The second is the History of the World in 100 secs.

The third is from GapMinder . Hans Rosling is the mastermind behind this stuff.

Written by asterix98

April 8, 2012 at 4:22 am

auto analytics in the workplace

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I read an article titled – Employees, Measure Yourselves -in the Wall Street Journal. The article discusses, auto-analytics, a new set of technologies, that can monitor your activities and provide feedback. One class of auto-analytics software allows tracking of screen time. That is, how many windows you have open, how much time you spend on each one and so on. Supposedly the intent is to enable you to be more productive at the workplace. In other words, it is a slack-o-meter. It has a lot of creep factor built in. But as I was reading this article, I was thinking about Jonah Lehrer’s interview on Fresh Air. The topic was creativity.  The bottom line is: for innovation and creativity to do its magic, you have to allow yourself slack time, even daydream. So there is a bit of schizophrenia out there on this topic. More importantly, auto-analytics of this type is probably useful only to certain types of jobs where productivity is directly quantifiable.

The second type of auto-analytic technology uses cognitive mapping techniques. The idea is to facilitate the organization of your ideas over time so that you can potentially make associations that you may not have otherwise made, and have an “aha” moment. I can readily see the benefits of this technology (beacuse you could search for keywords and such which a paper based catalog would not allow). Your personal Watson?

To me, auto-analytics applied to health is the most interesting. Wellness programs are gaining in popularity among employers. After salaries, one of the biggest overheads for employers is health insurance. Employees in poor health, also cost them, in terms of lost productivity. So HR departments are going for Team Wellness Challenges, gym reimbursements, and the like to promote employee wellness. This is a great start. But I am very excited because we are working on some monitoring technologies and analytics that could change the way medicine is practiced today. Our first stop is women’s health in general and mothers to be, in particular. More on this when the time is appropriate.

Written by asterix98

April 5, 2012 at 4:16 am

Trends in the lifesciences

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If you are interested in healthcare or the lifesciences, this is a great time to get involved. Especially if you are a technologist. There are a number of reasons. The trajectory of healthcare costs is soaring and the trends are unsustainable. There are not enough doctors to handle the demand for care. Most affected is the aging population. After decades of stubbornly resisting the  rapid adoption of technological advances, the healthcare industry seems ready to embrace them. Witness the power of a tool like Watson from IBM. Cloud computing, big data, wireless sensors, wireless technology (near and far field), tablet computing combined with trends in bioengineering, molecular genetics, biomedical engineering and other disciplines is now enabling a very exciting interdisciplinary effort that is poised to revolutionize healthcare and lifesciences. (In the 90s, the genesis of cognitive neuroscience,  combined forces from computer science, neuroscience, psychology, physics, and other fields to make significant advances in the understanding of the human brain. I am proud to have been a part of it).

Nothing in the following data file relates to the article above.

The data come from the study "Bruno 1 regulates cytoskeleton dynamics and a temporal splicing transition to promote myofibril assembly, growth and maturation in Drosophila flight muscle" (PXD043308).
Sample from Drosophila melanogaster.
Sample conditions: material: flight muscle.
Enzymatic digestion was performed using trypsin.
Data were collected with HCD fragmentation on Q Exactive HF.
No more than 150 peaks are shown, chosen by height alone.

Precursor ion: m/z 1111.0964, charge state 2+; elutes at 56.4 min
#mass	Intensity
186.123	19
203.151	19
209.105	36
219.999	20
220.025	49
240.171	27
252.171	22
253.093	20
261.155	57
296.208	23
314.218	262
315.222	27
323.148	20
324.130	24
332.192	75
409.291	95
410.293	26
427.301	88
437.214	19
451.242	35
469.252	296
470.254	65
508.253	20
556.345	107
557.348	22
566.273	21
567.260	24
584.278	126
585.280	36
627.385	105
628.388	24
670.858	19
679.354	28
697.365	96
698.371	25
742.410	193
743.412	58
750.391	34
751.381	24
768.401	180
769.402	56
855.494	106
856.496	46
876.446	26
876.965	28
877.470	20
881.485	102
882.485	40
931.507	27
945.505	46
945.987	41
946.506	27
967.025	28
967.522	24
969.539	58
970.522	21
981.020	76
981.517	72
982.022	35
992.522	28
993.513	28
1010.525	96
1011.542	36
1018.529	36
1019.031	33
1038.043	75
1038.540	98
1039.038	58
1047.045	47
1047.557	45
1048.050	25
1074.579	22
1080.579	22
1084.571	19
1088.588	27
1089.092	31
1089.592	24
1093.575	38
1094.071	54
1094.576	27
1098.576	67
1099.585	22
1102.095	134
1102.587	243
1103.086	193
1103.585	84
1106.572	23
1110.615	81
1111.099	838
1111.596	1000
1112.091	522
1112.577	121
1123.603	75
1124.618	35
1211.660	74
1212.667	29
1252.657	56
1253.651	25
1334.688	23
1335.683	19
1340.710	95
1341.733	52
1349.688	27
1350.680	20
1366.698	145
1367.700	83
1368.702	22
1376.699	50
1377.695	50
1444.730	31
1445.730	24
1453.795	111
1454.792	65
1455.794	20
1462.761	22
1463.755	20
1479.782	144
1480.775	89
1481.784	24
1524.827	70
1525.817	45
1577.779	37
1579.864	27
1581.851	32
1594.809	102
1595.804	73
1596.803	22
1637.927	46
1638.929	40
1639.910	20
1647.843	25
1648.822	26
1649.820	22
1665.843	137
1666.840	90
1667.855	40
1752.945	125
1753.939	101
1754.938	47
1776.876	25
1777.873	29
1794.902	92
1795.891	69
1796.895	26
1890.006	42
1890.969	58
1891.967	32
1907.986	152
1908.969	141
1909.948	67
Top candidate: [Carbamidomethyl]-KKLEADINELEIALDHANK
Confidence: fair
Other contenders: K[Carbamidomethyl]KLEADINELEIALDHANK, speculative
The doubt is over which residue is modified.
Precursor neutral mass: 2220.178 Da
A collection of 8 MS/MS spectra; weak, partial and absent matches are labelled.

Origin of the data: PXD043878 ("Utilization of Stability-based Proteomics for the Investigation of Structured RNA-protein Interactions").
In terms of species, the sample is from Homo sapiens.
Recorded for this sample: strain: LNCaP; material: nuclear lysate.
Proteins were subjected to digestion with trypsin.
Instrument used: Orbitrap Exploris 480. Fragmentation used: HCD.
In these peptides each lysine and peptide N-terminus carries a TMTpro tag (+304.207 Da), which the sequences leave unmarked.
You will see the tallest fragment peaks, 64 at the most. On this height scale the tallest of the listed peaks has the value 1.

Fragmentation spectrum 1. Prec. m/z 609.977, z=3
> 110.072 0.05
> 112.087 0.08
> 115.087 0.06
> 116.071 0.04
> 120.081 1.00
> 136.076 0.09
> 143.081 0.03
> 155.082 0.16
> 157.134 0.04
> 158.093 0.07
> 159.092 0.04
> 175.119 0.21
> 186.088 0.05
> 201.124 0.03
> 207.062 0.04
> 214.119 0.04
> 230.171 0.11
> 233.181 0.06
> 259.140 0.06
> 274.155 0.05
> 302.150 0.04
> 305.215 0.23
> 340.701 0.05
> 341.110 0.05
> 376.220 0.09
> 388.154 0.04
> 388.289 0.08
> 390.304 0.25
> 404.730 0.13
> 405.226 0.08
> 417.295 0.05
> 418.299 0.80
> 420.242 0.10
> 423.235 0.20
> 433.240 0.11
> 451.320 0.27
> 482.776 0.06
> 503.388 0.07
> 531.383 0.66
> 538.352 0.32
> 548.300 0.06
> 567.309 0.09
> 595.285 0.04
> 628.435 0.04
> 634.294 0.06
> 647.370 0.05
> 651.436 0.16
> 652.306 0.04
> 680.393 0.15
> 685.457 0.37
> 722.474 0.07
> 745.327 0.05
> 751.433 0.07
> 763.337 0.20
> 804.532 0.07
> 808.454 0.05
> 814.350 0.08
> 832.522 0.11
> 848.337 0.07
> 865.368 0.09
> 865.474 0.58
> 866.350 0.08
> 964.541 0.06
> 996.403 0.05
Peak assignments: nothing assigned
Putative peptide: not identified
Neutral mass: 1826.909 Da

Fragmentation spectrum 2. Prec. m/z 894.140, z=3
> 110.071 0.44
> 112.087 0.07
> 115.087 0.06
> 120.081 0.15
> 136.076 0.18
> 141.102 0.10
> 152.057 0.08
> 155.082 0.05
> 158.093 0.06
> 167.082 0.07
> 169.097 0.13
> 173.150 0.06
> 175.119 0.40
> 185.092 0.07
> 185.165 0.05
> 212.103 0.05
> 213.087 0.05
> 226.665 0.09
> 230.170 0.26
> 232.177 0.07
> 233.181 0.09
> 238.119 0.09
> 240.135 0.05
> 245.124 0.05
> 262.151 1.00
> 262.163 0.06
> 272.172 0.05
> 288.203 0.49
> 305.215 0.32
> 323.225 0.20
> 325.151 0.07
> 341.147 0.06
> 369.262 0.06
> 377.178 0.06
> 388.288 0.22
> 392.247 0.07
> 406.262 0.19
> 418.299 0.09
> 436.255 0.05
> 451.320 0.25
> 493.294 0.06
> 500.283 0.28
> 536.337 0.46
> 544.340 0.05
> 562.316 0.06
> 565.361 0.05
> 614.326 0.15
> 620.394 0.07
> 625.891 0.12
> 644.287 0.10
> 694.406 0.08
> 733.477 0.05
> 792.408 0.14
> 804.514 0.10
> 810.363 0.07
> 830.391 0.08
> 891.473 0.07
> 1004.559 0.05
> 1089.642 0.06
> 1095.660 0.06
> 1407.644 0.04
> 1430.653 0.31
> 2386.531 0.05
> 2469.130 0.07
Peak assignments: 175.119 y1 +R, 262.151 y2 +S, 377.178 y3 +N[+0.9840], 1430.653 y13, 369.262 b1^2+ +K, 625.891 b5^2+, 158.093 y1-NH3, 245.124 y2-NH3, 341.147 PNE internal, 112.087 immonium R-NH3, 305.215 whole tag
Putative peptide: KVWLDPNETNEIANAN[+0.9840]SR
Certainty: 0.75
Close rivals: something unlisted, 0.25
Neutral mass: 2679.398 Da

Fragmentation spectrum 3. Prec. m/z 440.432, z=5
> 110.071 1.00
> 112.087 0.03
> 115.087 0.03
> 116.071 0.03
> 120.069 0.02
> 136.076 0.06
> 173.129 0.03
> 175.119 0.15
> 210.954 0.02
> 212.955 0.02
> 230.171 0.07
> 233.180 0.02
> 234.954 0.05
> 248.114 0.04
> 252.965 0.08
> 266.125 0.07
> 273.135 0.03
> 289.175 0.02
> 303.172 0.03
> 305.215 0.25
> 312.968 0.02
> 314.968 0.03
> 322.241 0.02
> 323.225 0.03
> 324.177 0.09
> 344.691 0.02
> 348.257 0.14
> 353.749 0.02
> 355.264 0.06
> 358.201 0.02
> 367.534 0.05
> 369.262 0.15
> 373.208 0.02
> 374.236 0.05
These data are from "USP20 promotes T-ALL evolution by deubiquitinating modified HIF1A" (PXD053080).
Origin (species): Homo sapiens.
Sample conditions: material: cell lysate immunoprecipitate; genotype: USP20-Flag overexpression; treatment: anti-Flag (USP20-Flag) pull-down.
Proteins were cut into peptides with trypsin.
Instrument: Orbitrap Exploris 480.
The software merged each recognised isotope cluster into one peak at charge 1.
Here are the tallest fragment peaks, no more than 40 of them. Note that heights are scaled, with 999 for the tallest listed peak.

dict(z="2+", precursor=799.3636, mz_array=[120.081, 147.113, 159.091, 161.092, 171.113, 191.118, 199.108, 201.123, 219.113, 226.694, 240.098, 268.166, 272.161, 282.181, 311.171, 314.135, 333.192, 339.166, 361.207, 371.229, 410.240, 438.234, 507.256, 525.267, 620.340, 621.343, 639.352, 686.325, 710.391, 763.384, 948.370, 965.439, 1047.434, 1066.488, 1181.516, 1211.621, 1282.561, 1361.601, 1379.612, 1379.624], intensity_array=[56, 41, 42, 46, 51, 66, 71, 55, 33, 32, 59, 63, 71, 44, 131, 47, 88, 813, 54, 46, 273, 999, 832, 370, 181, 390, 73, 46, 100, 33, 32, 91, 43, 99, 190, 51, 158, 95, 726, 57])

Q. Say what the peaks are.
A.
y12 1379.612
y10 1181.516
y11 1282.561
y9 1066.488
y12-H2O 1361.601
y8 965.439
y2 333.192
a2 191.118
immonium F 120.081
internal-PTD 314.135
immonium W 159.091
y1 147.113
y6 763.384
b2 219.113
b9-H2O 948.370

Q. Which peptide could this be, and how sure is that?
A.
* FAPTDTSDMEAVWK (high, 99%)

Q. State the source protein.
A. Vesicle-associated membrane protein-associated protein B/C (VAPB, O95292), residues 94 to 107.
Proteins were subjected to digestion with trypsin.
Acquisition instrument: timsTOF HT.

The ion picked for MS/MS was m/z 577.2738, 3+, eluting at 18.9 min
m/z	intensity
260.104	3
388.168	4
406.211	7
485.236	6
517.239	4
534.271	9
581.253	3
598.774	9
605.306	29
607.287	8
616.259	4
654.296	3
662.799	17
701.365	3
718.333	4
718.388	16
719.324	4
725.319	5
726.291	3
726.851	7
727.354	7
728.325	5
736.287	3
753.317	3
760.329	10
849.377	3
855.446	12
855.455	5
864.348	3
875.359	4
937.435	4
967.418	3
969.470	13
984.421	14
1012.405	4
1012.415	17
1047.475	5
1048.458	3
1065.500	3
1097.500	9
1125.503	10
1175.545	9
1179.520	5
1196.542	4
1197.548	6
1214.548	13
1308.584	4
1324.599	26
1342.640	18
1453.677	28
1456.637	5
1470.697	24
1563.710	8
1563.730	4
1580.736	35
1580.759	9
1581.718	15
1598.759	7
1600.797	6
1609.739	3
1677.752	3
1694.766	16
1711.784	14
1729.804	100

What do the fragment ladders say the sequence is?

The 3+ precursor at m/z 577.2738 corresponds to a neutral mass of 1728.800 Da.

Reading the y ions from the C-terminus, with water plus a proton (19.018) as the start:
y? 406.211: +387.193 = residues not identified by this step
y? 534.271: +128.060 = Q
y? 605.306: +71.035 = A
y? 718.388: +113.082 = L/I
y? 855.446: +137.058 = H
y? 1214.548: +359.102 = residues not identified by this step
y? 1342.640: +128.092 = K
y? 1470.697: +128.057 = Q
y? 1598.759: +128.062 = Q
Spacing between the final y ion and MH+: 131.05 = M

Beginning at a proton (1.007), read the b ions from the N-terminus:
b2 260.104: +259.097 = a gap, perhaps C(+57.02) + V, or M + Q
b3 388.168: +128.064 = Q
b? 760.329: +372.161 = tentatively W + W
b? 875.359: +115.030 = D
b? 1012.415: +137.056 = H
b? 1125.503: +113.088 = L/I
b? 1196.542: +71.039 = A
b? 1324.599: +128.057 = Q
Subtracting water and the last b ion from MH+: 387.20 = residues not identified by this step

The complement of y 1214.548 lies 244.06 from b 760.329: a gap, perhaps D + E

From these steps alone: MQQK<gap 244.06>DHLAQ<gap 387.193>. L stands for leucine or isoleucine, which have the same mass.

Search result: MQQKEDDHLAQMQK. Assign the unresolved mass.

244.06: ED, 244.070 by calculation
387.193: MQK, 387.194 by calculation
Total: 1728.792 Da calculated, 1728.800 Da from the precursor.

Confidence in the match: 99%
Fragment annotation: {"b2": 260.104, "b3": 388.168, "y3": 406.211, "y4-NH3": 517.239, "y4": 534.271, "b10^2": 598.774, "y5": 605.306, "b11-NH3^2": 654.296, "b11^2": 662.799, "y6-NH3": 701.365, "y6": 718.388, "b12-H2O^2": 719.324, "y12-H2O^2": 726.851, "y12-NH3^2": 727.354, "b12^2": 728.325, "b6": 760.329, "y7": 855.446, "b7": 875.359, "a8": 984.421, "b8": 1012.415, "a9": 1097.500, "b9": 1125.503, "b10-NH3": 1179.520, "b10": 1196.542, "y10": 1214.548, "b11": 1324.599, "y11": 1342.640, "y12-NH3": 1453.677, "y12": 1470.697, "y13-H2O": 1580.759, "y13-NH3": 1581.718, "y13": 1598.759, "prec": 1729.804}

In an earlier blog, I wrote about one such effort at the Smolke lab at Stanford. A couple of days ago, I learned of this great  program at John Hopkins University. You can read more about CBID here. It brings together partners from the industry, biomedical engineering and medicine to deliver, pratical and immediately applicable innovations to healthcare both in the developed and developng world. One brilliant example of a product developed at CBID is a marker like pen filled with the ingredients required for detecting eclampsia (high blood pressure) in pregnant women. What is neat about this device is that it enables women in the underdeveloped world to be diagnosed at the cost of pennies. You simply mark a piece of paper with the device. The women pee on the paper and the litmus test indicates Yes or No. A clever part of this design : the cap of the marker is the same color as a positive result. Neat!

Other examples of innovation (not from CBID) include the Mobisanti portable ultrasound for your mobile phone!! Skin implants for Alzheimer’s patients to keep track of them and even guide them. Subvocal speech recognition (out of NASA) and this one is way out there : the Proteus raisin microchip. This is a biodegradable chip that can be swallowed. It sends out a signal to the doctor that you have taken the pill (something drastic like this is necessary because the medical adherence rate is about 21% !!).

We at iNDx Technologies are bringing together pathologists, physicians, molecular geneticists, and technologists, to deliver some innovative products for enabling integrated diagnostics for improving quality of care at reduced costs. Stay tuned!

Written by asterix98

February 26, 2012 at 1:50 am

Sixth Sense Technology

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Happy New Year!!

In an earlier post, I provided a link to a video highlighting some exciting research at CMU on new ways of interacting with our digital world.  On a recent trip to Canada, my uncle alerted me to another really exciting piece of technology research, this from MIT, pioneered by Pranav Mistry, within the auspices of Pattie Maes’ laboratory.  Take a look at the video below..

Imagine the possibilities if this technology can be realized commercially. I think it will be. In the not too distant future. Looking forward to getting my hands on it !

Written by asterix98

January 3, 2012 at 2:52 am